Hidden Kingdoms: In search of the invisible

In summer, the little woodland becomes a dark and shaded place. Leaves grow with such veracity that the canopy above lets in less light than any other time of the year.

I share today’s walk with my 12 year old son. It is so quiet here. Sudden rustles of foliage or scraping on bark reminds us that we are sharing this space with many unseen creatures. At any such sound, we immediately pause. A shared inquisitive glance asks the silent question “what was that?”

Ripples of bright light dance across the forest paths as the clouds float by, unseen, overhead. My eyes never quite adjust to this constant change. My vision is a little blurred, settling somewhere ethereal. I feel the slight twinge of my pupils widening and then hurriedly dilating over and over. Hands shielding our eyes, we veer off the footpath in search of softer, diffused shade.

We follow the trails of badgers until we find ourselves barred by brambles and start retracing our steps. Here, away from the footpath, are signs of the woodland’s hidden life. A mouse hole. An abandoned bird’s nest caught between low branches. A tuft of coarse grey fur caught on a blackberry thorn. It is easy to step away from the path, but having taken a winding route, it is more difficult to find our way back. In a small woodland, this disorientation is wonderful. How glorious to feel momentarily lost when we live in a land of tarmac roads and mobile satnav. We are soon back in well-trodden sign-posted normality.

There is no breezy, springtime forest now; the air is stiflingly humid, like a Kew Glasshouse. When the path dips low, we often hurry on, feeling a little dizzy from the lack of air. At other times we stand under a rare gap in the canopy and gulp in lungfuls’s of air greedily. There is a particular greenwood smell that fills us with life like pure oxygen.

Overhead, branches twist and turn, seeking the daylight. My son and I like to spot the silhouettes of letters hidden in the leaves. Aptly, the canopy that casts shade over our favourite sketching bench forms a little “S” to mark the spot.

From above, to below. Crouching down, a whole other world opens before us. At the level my one year old daughter sees, rain drops perch like tiny globes. Is this why children see magic everywhere?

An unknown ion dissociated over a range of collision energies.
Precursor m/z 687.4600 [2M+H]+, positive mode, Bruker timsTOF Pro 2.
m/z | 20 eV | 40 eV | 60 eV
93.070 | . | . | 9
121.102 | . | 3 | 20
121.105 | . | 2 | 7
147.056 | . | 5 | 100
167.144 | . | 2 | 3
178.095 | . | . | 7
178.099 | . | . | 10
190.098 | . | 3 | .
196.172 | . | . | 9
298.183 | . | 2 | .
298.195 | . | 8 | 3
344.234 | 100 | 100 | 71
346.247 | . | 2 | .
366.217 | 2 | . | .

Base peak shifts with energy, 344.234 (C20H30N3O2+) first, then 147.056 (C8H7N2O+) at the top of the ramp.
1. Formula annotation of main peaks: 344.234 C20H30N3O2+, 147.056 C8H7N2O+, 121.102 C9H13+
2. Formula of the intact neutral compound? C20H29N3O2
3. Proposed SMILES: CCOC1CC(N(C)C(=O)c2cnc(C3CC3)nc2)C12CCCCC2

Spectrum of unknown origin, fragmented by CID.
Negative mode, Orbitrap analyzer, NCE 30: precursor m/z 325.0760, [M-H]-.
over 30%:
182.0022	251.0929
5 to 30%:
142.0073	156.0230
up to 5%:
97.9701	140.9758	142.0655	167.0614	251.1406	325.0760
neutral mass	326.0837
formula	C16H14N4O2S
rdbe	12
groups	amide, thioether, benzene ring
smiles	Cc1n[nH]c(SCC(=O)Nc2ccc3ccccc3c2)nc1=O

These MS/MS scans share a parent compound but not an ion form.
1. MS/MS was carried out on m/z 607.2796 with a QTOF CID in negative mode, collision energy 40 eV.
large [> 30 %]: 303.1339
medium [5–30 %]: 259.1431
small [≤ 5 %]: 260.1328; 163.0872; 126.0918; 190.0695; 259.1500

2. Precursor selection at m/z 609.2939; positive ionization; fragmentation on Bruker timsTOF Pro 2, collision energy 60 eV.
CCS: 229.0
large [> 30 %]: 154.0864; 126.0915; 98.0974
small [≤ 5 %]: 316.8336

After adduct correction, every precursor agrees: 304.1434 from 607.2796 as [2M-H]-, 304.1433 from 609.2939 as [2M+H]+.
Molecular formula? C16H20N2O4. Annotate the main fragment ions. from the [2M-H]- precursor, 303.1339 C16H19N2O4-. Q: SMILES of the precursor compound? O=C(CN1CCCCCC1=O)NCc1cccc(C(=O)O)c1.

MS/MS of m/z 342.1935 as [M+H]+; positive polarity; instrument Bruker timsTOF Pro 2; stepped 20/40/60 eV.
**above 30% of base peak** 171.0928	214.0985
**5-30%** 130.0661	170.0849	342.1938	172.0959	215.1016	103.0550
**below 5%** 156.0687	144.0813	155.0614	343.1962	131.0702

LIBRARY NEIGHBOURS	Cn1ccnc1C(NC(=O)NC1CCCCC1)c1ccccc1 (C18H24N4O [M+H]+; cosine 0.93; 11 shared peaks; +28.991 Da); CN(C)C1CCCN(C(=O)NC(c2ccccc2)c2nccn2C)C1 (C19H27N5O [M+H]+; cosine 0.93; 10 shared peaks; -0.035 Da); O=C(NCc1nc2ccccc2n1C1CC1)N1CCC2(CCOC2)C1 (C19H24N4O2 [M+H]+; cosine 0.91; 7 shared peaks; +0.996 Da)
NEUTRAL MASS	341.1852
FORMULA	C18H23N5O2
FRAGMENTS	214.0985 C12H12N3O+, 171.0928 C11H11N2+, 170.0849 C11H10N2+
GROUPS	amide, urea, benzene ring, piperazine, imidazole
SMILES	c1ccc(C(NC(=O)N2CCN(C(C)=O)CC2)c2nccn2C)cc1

Throughout the woodland, there are imaginary worlds to discover, if you allow your eyes to roam and imagination to wander. Whenever my little daughter joins me on my daily walk, she sees mouse towers and castles everywhere. She calls down into gnarled holes in the bark to inhabitants within and joyfully points out steps and entranceways.

My daughter will also knock politely on tree trunks, because she is convinced squirrels live inside and will come out to play if cordially invited. On one walk I spot a tiny mushroom that looks so alike a miniature door handle that for a moment I think she might be right.

Finally, there are the microscopic habitats that our eyes are just not adapted to spotting. The craggy volcanoes and tropical jungles that form entire worlds … all on the top of an old tree stump.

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  1. What a wonderful walk (and photos). I feel your sense of awe and mystery as to the invisible inhabitants around you. The child in me shares your children’s imagination. I wish I was there instead of sitting in my desk chair reading about your walks in nature.


    1. Thank you very much Vicki … I’m, glad you are able to join us, even if it’s only virtual ๐Ÿ™‚ The tricky bit is getting back indoors to write it all down, it’s so easy to be outside all day at the moment as we’re getting some very rare summer sunshine x

      Liked by 1 person

      1. You almost need a tiny old-fashioned cassette recorder to ‘voice some notes’ on the walk, but that would detract from the sheer spontaneity and fun of the walk and divert the children’s attention from adventure and discovery.

        Liked by 1 person

          1. If you can find one, then perhaps it’s worth the effort (of getting a cassette player). One of the reasons why I don’t blog every day now is that I can’t remember the details of my past nature walks, (except by looing at the photos I took that day which jog my memory somewhat). Since I’m reliant on photos from my archives to share online now, I really need multiple images to create a storyline. I’m a visual person but do have health conditions which affect my memory and cognitive function. I’m at my best in the mornings, so that’s when I use my computer.


  2. Oh to see through the eyes of a child. How wonderful, knocking on trees, to invite squirrels to come out and play and seeing mouse towers everywhere. I’m going to look more carefully on my walk today!


  3. A magical post incorporating the children’s different eye levels. Just one example of your liquid language is ‘in search of softer, diffused shade.’ Lovely photographs, too.


    1. Thanks so much Sandra – we were only saying today that even our little garden is a huge adventure to our toddler daughter, as all of the cottage garden flowers tower way above her ๐Ÿ™‚


  4. “It is easy to step away from the path, but having taken a winding route, it is more difficult to find our way back.”
    True of many things in life, and this would make an excellent line in a book. Great that you have a green kingdom to explore.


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